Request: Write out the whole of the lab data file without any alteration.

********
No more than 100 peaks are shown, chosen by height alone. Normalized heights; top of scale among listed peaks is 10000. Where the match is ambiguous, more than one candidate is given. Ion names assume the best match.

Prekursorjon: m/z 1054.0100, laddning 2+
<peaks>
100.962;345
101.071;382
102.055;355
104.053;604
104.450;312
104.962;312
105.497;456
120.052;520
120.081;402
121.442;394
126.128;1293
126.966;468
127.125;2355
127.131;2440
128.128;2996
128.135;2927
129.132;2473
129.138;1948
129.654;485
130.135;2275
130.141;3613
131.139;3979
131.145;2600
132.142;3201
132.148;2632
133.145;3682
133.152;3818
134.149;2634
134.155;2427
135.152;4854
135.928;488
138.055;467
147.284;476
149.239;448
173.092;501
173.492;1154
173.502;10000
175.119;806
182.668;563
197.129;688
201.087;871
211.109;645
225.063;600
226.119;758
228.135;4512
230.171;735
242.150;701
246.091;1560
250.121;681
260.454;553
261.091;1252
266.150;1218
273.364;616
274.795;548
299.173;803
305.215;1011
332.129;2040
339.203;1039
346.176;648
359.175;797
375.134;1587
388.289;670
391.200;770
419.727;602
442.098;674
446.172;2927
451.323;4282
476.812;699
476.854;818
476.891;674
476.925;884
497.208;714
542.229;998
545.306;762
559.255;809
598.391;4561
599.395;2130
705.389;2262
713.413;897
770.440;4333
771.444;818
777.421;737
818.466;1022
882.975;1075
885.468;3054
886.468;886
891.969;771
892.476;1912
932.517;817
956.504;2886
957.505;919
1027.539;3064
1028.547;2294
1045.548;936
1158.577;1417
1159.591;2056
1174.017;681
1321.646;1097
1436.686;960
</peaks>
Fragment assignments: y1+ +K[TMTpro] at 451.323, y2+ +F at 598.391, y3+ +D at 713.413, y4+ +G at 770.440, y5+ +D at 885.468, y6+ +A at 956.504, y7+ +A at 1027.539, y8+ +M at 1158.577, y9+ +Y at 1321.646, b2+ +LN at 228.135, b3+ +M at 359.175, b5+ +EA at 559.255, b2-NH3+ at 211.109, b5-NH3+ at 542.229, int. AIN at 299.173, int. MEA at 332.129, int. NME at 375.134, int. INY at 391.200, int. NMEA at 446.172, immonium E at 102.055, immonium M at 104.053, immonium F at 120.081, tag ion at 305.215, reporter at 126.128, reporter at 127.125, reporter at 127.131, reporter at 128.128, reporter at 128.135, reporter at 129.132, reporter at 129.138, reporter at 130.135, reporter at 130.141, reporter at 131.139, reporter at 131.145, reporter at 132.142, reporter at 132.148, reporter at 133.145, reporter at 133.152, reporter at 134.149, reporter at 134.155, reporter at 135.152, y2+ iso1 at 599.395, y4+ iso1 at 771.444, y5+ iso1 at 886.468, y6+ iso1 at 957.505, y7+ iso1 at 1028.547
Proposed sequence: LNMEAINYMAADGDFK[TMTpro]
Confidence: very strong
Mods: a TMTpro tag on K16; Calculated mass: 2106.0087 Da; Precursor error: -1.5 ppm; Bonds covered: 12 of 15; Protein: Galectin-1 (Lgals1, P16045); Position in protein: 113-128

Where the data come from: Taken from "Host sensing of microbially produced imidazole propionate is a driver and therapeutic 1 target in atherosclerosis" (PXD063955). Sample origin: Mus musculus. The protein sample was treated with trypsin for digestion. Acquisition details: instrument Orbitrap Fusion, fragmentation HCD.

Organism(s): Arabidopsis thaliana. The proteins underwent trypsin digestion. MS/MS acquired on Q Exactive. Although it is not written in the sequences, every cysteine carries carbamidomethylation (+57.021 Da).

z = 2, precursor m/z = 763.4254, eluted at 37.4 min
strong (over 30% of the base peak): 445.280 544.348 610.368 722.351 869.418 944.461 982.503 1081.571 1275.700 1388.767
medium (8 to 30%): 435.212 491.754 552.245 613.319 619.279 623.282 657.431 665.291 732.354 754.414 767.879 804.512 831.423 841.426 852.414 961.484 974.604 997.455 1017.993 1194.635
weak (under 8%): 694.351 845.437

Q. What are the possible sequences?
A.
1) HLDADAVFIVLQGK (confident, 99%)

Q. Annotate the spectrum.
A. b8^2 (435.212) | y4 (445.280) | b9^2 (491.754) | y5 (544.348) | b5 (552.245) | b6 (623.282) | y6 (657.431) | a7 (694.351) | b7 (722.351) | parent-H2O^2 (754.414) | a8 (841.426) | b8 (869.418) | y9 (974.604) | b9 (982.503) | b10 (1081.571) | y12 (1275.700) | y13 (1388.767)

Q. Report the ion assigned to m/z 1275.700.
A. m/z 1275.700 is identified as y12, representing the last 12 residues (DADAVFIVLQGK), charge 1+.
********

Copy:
No more than 100 peaks are shown, chosen by height alone. Normalized heights; top of scale among listed peaks is 10000. Where the match is ambiguous, more than one candidate is given. Ion names assume the best match.

Prekursorjon: m/z 1054.0100, laddning 2+
<peaks>
100.962;345
101.071;382
102.055;355
104.053;604
104.450;312
104.962;312
105.497;456
120.052;520
120.081;402
121.442;394
126.128;1293
126.966;468
127.125;2355
127.131;2440
128.128;2996
128.135;2927
129.132;2473
129.138;1948
129.654;485
130.135;2275
130.141;3613
131.139;3979
131.145;2600
132.142;3201
132.148;2632
133.145;3682
133.152;3818
134.149;2634
134.155;2427
135.152;4854
135.928;488
138.055;467
147.284;476
149.239;448
173.092;501
173.492;1154
173.502;10000
175.119;806
182.668;563
197.129;688
201.087;871
211.109;645
225.063;600
226.119;758
228.135;4512
230.171;735
242.150;701
246.091;1560
250.121;681
260.454;553
261.091;1252
266.150;1218
273.364;616
274.795;548
299.173;803
305.215;1011
332.129;2040
339.203;1039
346.176;648
359.175;797
375.134;1587
388.289;670
391.200;770
419.727;602
442.098;674
446.172;2927
451.323;4282
476.812;699
476.854;818
476.891;674
476.925;884
497.208;714
542.229;998
545.306;762
559.255;809
598.391;4561
599.395;2130
705.389;2262
713.413;897
770.440;4333
771.444;818
777.421;737
818.466;1022
882.975;1075
885.468;3054
886.468;886
891.969;771
892.476;1912
932.517;817
956.504;2886
957.505;919
1027.539;3064
1028.547;2294
1045.548;936
1158.577;1417
1159.591;2056
1174.017;681
1321.646;1097
1436.686;960
</peaks>
Fragment assignments: y1+ +K[TMTpro] at 451.323, y2+ +F at 598.391, y3+ +D at 713.413, y4+ +G at 770.440, y5+ +D at 885.468, y6+ +A at 956.504, y7+ +A at 1027.539, y8+ +M at 1158.577, y9+ +Y at 1321.646, b2+ +LN at 228.135, b3+ +M at 359.175, b5+ +EA at 559.255, b2-NH3+ at 211.109, b5-NH3+ at 542.229, int. AIN at 299.173, int. MEA at 332.129, int. NME at 375.134, int. INY at 391.200, int. NMEA at 446.172, immonium E at 102.055, immonium M at 104.053, immonium F at 120.081, tag ion at 305.215, reporter at 126.128, reporter at 127.125, reporter at 127.131, reporter at 128.128, reporter at 128.135, reporter at 129.132, reporter at 129.138, reporter at 130.135, reporter at 130.141, reporter at 131.139, reporter at 131.145, reporter at 132.142, reporter at 132.148, reporter at 133.145, reporter at 133.152, reporter at 134.149, reporter at 134.155, reporter at 135.152, y2+ iso1 at 599.395, y4+ iso1 at 771.444, y5+ iso1 at 886.468, y6+ iso1 at 957.505, y7+ iso1 at 1028.547
Proposed sequence: LNMEAINYMAADGDFK[TMTpro]
Confidence: very strong
Mods: a TMTpro tag on K16; Calculated mass: 2106.0087 Da; Precursor error: -1.5 ppm; Bonds covered: 12 of 15; Protein: Galectin-1 (Lgals1, P16045); Position in protein: 113-128

Where the data come from: Taken from "Host sensing of microbially produced imidazole propionate is a driver and therapeutic 1 target in atherosclerosis" (PXD063955). Sample origin: Mus musculus. The protein sample was treated with trypsin for digestion. Acquisition details: instrument Orbitrap Fusion, fragmentation HCD.

Organism(s): Arabidopsis thaliana. The proteins underwent trypsin digestion. MS/MS acquired on Q Exactive. Although it is not written in the sequences, every cysteine carries carbamidomethylation (+57.021 Da).

z = 2, precursor m/z = 763.4254, eluted at 37.4 min
strong (over 30% of the base peak): 445.280 544.348 610.368 722.351 869.418 944.461 982.503 1081.571 1275.700 1388.767
medium (8 to 30%): 435.212 491.754 552.245 613.319 619.279 623.282 657.431 665.291 732.354 754.414 767.879 804.512 831.423 841.426 852.414 961.484 974.604 997.455 1017.993 1194.635
weak (under 8%): 694.351 845.437

Q. What are the possible sequences?
A.
1) HLDADAVFIVLQGK (confident, 99%)

Q. Annotate the spectrum.
A. b8^2 (435.212) | y4 (445.280) | b9^2 (491.754) | y5 (544.348) | b5 (552.245) | b6 (623.282) | y6 (657.431) | a7 (694.351) | b7 (722.351) | parent-H2O^2 (754.414) | a8 (841.426) | b8 (869.418) | y9 (974.604) | b9 (982.503) | b10 (1081.571) | y12 (1275.700) | y13 (1388.767)

Q. Report the ion assigned to m/z 1275.700.
A. m/z 1275.700 is identified as y12, representing the last 12 residues (DADAVFIVLQGK), charge 1+.